We live in a “disposable” world these days – as such something so simple and throwaway as a disposable camera can, and does get over looked. Like many of us, I came across these simple little preloaded, ready to shoot, light and easy to carry cameras as a child. I loved that fact that I could effectively become an instant photographer – no training needed. The excitement of opening the shutter, capturing all I could see and then sharing those images with me family; an instant hit on the fun front!
There’s nothing elaborate about a plastic box with film in it, which is effectively what a disposable camera is. But the marketeers of the world cleverly packaged them in such away that they became visually attractive. This combined with their low cost, incredible ease of use and dependability meant that over the years they sold in their millions!
A bit of history
Disposables were first developed by Fuji back in 1986. The concept was simple – use it once, and then dispose of it. These cameras came with a fixed focal length of 30mm f/11 and a single shutter speed of 1/100 – ideal for snapping away on those sunny summer holiday day trips!
Fuji led the market for a while but Kodak soon became the key player in volume. Over the years several versions were produced to include the use of an added flash and underwater versions too. Kodak was also quick to add choices in film speed. They all ran at 100 to start with but soon you could purchase both 400 and 800 versions. Clearly Kodak was of the opinion that further variations in their disposable camera product base would only lead to even further growth in the market.
An interesting note here. The disposable market is currently on the up. Back in 2012, Ilford fancied cashing in on that market with the introduction of their B&W offerings. It just shows how dependable and still relevant they are today… (Hamish posted about his use of an Ilford disposable camera here)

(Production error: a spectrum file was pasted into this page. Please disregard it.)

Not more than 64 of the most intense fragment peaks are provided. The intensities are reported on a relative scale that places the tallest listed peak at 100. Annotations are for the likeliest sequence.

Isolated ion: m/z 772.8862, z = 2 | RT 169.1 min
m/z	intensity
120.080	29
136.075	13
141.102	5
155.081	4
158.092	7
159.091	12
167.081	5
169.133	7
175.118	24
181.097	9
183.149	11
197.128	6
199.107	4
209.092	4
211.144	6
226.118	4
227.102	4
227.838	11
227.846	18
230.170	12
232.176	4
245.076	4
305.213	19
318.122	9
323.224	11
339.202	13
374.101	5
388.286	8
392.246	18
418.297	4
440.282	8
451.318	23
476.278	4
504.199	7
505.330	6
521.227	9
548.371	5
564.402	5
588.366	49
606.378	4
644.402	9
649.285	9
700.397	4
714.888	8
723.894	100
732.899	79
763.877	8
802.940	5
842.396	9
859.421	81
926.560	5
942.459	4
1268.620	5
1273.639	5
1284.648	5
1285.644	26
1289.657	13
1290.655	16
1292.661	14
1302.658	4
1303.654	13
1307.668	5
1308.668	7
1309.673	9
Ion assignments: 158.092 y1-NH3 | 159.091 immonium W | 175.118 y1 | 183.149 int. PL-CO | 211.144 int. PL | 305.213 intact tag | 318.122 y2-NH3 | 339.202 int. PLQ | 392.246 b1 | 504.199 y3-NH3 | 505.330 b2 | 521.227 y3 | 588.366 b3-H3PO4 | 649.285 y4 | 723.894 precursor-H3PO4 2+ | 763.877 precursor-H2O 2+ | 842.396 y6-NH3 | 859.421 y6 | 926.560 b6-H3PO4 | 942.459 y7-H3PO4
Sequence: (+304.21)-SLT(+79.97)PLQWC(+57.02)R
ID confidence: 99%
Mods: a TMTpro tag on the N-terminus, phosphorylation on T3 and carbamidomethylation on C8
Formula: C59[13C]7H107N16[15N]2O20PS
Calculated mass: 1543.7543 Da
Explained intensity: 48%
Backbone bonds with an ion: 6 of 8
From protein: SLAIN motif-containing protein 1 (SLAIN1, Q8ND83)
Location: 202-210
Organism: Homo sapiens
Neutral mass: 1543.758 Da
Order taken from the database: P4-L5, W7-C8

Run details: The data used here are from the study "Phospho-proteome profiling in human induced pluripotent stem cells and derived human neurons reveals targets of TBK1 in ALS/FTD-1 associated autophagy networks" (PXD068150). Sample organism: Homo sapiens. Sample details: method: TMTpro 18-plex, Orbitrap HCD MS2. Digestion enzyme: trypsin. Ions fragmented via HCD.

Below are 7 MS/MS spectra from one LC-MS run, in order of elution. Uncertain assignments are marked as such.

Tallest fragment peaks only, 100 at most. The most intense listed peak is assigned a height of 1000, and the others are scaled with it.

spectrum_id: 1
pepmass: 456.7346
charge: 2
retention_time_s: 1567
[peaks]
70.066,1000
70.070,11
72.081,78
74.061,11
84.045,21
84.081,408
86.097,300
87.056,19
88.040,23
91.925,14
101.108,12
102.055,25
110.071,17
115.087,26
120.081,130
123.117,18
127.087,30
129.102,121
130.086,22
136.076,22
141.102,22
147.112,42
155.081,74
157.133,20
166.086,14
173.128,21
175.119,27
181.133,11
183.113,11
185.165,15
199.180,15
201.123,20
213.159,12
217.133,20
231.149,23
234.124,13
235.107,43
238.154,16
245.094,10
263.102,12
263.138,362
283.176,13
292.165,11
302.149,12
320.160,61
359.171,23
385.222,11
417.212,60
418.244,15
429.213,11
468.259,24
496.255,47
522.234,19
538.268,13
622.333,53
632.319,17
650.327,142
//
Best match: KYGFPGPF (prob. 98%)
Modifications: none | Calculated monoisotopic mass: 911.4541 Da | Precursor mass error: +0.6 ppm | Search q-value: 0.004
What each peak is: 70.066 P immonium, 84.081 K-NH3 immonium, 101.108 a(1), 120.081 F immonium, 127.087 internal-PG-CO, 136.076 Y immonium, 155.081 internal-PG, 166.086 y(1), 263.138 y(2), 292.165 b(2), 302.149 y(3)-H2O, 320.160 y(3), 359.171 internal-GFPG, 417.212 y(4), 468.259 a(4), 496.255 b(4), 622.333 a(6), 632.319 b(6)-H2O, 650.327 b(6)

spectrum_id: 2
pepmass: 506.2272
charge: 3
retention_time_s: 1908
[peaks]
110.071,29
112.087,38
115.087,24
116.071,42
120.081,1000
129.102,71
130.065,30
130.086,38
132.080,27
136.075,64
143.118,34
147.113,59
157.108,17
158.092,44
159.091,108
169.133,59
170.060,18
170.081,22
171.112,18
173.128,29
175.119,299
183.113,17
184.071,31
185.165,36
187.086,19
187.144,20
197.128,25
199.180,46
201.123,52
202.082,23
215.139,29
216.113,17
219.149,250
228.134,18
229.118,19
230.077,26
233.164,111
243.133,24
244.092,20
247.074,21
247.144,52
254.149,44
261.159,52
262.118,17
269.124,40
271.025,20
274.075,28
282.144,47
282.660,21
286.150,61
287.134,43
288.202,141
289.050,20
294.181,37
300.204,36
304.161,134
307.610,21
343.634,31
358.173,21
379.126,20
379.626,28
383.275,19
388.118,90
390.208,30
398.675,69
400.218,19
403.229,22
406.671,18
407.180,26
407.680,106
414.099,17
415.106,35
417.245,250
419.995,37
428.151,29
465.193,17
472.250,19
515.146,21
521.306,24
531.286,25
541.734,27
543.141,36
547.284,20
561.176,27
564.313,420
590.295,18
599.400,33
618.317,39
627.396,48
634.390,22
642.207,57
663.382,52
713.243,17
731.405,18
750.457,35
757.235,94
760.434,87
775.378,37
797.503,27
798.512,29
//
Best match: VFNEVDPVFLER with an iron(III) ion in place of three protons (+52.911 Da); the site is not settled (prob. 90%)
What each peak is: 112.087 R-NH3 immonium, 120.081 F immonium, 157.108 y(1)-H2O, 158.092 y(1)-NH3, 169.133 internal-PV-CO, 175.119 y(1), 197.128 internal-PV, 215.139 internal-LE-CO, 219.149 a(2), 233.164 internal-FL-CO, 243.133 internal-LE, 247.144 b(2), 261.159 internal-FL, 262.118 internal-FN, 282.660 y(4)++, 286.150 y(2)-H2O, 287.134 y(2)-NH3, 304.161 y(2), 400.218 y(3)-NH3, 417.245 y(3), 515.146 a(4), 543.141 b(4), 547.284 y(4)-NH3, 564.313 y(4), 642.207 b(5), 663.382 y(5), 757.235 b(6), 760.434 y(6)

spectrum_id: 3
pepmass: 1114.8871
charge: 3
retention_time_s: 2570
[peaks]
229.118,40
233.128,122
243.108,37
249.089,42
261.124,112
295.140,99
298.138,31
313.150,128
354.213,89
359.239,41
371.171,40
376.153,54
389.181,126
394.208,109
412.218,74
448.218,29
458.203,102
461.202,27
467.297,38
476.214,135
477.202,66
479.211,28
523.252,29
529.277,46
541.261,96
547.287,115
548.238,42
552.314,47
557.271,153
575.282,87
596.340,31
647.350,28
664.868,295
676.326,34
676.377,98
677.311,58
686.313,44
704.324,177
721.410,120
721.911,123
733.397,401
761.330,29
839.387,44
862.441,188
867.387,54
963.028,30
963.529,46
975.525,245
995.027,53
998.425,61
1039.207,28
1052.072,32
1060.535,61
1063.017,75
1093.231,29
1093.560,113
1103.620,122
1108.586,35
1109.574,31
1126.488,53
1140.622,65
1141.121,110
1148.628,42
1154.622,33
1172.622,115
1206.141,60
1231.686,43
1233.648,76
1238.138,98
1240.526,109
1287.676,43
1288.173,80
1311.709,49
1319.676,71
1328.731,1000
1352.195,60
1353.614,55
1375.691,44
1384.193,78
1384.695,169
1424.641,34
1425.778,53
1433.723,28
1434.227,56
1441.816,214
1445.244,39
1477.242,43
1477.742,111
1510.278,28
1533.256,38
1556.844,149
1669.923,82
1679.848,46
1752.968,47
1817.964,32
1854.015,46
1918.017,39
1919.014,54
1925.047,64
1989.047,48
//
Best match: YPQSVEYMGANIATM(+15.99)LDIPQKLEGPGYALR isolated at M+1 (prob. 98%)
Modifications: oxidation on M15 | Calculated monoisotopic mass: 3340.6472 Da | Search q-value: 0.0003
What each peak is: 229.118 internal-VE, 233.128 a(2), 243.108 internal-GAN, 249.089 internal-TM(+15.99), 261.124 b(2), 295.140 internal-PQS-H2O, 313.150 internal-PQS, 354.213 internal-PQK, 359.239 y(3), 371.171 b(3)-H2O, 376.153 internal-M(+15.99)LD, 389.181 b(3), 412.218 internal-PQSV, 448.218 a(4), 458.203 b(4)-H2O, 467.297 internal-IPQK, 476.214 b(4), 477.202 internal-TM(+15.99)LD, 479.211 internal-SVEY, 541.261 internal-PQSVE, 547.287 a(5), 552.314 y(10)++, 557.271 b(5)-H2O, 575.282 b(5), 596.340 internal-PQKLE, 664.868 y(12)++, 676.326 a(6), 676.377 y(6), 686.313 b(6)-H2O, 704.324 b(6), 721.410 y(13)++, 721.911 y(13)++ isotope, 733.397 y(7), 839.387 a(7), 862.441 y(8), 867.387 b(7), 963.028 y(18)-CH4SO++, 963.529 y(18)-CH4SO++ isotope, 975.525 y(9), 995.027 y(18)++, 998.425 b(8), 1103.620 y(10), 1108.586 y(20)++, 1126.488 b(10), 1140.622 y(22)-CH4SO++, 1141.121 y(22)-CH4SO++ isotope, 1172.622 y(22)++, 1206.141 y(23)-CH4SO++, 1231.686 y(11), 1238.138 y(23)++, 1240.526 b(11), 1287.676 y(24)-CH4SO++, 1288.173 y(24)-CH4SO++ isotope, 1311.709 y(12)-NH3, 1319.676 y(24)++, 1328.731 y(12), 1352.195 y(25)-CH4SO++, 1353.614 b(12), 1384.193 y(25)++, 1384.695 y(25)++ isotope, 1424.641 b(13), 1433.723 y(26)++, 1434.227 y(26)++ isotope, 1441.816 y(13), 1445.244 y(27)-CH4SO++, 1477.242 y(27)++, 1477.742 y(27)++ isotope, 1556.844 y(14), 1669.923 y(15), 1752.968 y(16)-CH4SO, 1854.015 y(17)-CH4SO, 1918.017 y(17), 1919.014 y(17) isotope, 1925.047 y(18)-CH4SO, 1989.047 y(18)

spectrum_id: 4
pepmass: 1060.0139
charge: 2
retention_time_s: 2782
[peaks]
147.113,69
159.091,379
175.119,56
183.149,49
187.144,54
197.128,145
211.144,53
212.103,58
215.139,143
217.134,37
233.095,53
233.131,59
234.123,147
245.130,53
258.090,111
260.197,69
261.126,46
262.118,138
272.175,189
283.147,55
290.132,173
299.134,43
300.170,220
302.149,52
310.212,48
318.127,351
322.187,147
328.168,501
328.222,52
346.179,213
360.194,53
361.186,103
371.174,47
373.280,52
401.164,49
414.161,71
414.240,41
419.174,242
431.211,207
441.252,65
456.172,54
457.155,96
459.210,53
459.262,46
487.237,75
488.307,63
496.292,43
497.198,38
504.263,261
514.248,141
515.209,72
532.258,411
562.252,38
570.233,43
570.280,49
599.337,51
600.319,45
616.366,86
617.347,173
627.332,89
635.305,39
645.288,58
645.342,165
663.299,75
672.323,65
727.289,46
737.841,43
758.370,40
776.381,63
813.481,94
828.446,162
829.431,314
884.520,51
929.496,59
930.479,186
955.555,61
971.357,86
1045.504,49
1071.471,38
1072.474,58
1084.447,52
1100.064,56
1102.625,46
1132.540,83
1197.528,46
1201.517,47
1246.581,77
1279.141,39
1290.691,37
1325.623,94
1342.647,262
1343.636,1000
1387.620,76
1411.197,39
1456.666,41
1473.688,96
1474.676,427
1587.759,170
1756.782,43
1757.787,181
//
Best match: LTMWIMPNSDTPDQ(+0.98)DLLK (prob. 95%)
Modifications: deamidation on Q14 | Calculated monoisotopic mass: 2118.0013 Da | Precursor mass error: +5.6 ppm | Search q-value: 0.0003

Rediscovering the disposable camera
More recently I’ve started to come across disposable cameras whilst searching the car boats and charity shops of the world for film related stuff. The more I found and bought, the more I thought about how I could transfer my establish skills as a photographer into a project that involved them. In fact, I soon began to just carry one with me where and whenever I went out shoot. They might be simple but their results can be quite rewarding!
In terms of a choice of subject matter for these cameras, I didn’t really need to give it a huge amount of thought if I’m honest. I live where the light is like no other – Cornwall – and from previous experience shooting film here I knew that colour was at a premium. This suits my style, and these disposable cameras, so transferring that knowledge into my disposable finds came easy!
I often chose a coastal related topics and sometimes run a digital camera shot for shot in addition to make comparisons. That cheap little plastic box with its 100 asa film in it delivered almost every time with lovely grain and sharp vivid colours. Yes, failures happen, but searching out the right light and colour really gives me some great results that put the digital images to shame in terms of the overall feel of the photo.
It’s not always about being pin sharp and perfect through having and using the best glass possible… the plastic lens of a disposable camera can quite readily prove that point!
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